Tuesday, 4 October 2011

Misty Moisty Mornings and Watermelon Pickles

One misty, moisty morning, when cloudy was the weather,
I chanced to meet an old man, clothed all in leather.
I said, “How do you do? How do you do?” and “How do you do again?”

These are the words that play over and over in my head whenever we have a beautiful foggy morning like we have the last two days. They are snippets of a song from my childhood, and I’m not even sure if I’ve remembered them correctly, but somehow they fit.

Misty moisty.

Everything shrouded in soft, eerie mystery. Looking familiar, yet somehow not. Hiding another layer that we can’t normally see. My garden looks softer, the bright colours muted and earthy. My yard looks like it’s mine, but maybe not. Maybe it’s a different yard, a different world.

I see it with new eyes.

I love this kind of weather. It makes me excited in my bones. Fall is coming. My favourite season of the year. After the languor of summer, my senses sharpen and come alive in the Fall. It has always been associated with new beginnings for me: school starting, my birthday at the end of August, bringing in the harvest, canning with my mom, the anticipation of Thanksgiving, Halloween and Christmas, traipsing after my dad in the brilliant fall forests as he hunted. And inhaling the deep, rich smells of the autumn air. And crisp cold apples to crunch into, right off the tree.

My garden has that look now – rich, ripe and calling me to dig out the last treasures. Like the tall heads of dill. Sentinals waving their floppy plumes – little wind-inverted umbrella skeletons.

I have the dill, but no pickles.

No matter -  I found peppers.

On the weekend, while browsing the Italian market, I was romanced by the many bins of  sweet peppers, all kinds, shapes and colours. Reds, yellows, oranges. Greens and dark purples. Long and pointy ones, little fat round ones, odd shaped ones lobed and folded like a bulldog's jowels. I felt like a child in a toy store. I had to have those bright, colourful new things to play with. My Auntie Lily’s amazing watermelon pickles popped into my mind, making my mouth water ferociously. I hadn’t made them in years and I suddenly wanted them.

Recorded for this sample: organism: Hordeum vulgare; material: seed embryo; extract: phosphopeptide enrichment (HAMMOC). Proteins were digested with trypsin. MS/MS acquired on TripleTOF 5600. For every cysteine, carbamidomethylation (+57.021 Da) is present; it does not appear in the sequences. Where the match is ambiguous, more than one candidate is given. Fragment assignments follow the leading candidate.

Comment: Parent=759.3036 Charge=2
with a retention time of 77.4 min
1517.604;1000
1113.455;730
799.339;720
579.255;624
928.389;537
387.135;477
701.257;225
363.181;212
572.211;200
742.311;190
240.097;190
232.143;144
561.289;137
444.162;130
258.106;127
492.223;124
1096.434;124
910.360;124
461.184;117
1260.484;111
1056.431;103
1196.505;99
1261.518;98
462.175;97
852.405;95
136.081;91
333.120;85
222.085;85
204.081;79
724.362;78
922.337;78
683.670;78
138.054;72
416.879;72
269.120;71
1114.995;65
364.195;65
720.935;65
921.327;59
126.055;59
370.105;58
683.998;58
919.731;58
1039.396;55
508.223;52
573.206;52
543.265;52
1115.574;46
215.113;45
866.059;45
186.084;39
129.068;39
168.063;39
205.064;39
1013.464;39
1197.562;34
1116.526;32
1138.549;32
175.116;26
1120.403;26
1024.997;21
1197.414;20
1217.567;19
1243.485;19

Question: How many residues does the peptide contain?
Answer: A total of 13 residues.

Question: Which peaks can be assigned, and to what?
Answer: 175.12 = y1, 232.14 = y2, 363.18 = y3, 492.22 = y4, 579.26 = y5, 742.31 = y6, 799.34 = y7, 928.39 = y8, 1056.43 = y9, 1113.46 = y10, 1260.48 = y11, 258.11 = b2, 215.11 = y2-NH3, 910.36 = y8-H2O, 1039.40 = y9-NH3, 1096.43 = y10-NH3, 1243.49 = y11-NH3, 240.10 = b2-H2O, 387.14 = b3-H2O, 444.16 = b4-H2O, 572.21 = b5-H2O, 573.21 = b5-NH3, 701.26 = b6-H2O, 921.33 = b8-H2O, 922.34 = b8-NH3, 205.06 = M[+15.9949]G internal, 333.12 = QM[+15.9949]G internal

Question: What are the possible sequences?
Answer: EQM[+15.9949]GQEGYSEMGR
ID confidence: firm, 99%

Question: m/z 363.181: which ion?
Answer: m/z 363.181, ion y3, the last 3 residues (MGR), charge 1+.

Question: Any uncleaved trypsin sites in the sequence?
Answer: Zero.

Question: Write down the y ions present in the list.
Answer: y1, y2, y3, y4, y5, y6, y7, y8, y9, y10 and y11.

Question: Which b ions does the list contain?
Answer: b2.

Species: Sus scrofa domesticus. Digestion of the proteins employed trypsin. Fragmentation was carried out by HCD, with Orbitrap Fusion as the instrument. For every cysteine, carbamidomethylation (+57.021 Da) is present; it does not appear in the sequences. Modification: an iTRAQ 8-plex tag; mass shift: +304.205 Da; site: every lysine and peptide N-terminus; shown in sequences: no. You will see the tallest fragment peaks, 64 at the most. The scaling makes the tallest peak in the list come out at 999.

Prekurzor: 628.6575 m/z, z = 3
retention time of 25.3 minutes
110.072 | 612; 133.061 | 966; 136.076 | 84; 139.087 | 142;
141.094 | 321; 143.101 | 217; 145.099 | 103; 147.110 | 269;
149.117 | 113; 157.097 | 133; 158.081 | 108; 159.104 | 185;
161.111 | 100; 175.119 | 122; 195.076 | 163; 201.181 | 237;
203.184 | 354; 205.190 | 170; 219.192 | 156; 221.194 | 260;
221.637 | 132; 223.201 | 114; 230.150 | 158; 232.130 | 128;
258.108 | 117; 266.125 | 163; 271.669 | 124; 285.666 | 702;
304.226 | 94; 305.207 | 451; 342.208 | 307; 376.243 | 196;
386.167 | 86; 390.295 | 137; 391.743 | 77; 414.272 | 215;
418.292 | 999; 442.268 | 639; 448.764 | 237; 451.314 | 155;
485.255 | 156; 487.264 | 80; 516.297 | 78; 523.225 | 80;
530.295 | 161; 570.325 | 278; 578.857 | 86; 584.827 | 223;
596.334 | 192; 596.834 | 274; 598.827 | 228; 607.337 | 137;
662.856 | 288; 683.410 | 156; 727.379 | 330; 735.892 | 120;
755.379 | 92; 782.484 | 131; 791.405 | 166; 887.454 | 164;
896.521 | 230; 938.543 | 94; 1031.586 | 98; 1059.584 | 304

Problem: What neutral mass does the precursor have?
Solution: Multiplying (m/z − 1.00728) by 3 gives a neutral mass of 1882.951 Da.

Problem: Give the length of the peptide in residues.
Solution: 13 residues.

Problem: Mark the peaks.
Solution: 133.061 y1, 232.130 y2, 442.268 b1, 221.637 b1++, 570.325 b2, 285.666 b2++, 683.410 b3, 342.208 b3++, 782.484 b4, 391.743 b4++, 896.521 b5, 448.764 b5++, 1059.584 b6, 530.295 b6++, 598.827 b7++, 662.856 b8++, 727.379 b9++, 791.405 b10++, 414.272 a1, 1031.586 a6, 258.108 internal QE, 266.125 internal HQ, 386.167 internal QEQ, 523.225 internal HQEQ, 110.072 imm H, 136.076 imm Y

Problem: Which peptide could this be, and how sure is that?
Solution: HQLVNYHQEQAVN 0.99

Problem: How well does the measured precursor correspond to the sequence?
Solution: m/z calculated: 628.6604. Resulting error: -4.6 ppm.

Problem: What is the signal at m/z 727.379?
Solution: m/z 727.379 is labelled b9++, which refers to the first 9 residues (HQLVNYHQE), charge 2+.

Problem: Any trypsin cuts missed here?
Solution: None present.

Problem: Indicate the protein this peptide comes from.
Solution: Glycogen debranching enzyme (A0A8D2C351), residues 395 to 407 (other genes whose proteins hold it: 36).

Badly. Right now.

So I loaded up on peppers. Drove home and snipped off the dill heads in the garden. And started canning. (As if I haven’t canned enough this year.) Filled my kitchen with the heady aroma of boiling pickle brine – another intoxicating smell that means Fall to me.

And when I woke up this morning and viewed the misty, moisty morning outside and the rows of watermelon pickles lined up on the counter inside, I sighed. Sipped my steaming tea and smiled.

Fall is here.

Like all the women in my family, my Auntie Lily is an amazing cook, and this is her recipe, handwritten into my recipe collection when I was newly married. The amounts are somewhat general, like those of all priceless family recipes. Use one watermelon to a few pounds of peppers. It’ll make several quarts. How’s that for precise?

Auntie Lily’s Watermelon Pickles

Sweet peppers
Dill sprigs
Pickling salt

Prepare the watermelon:  cut the melon in half, place cut-side down on  a cutting board and with a sharp knife, slice away the peel, including all the white parts. Cut the watermelon into rough chunks, about 3 to 4 inches long (10 to 12 cm) and 1 inch wide (2 to 3 cm).
Trusty assistant hubby doing watermelon duty

Prepare the peppers: wash them, core them, and cut into lengthwise wedges, several inches wide. Trim off the bent-over lips at the top and bottom of each wedge to make them flat and easier to slip into the jars. (Use the trimmings in a vegetable sauté for supper.)

Into each sterilized quart jar, put one blossom-head of dill (or sprig of the herb, if you can’t get blossoms) and 1 peeled clove of garlic.

Fill the jars with watermelon chunks and peppers – in a ratio of about ¾ watermelon to ¼ peppers. Wedge them in as tightly as you can without squashing the watermelon pieces into mush.

Sprinkle 1 tsp. pickling salt into each jar.

Prepare a brine with the ratio of 3 cups water to 1 cup vinegar to ½ cup sugar. (This amount fills about 4 quarts.) Bring to a boil, then pour over the jars while still hot, to within ½ inch (1.5 cm) of the top. Seal according to canning instructions and process for 15 minutes in a boiling water bath. Don't overprocess - start timing as soon as the first boiling bubbles appear. 

Enjoy all winter long and think of autumn.

And misty moisty mornings.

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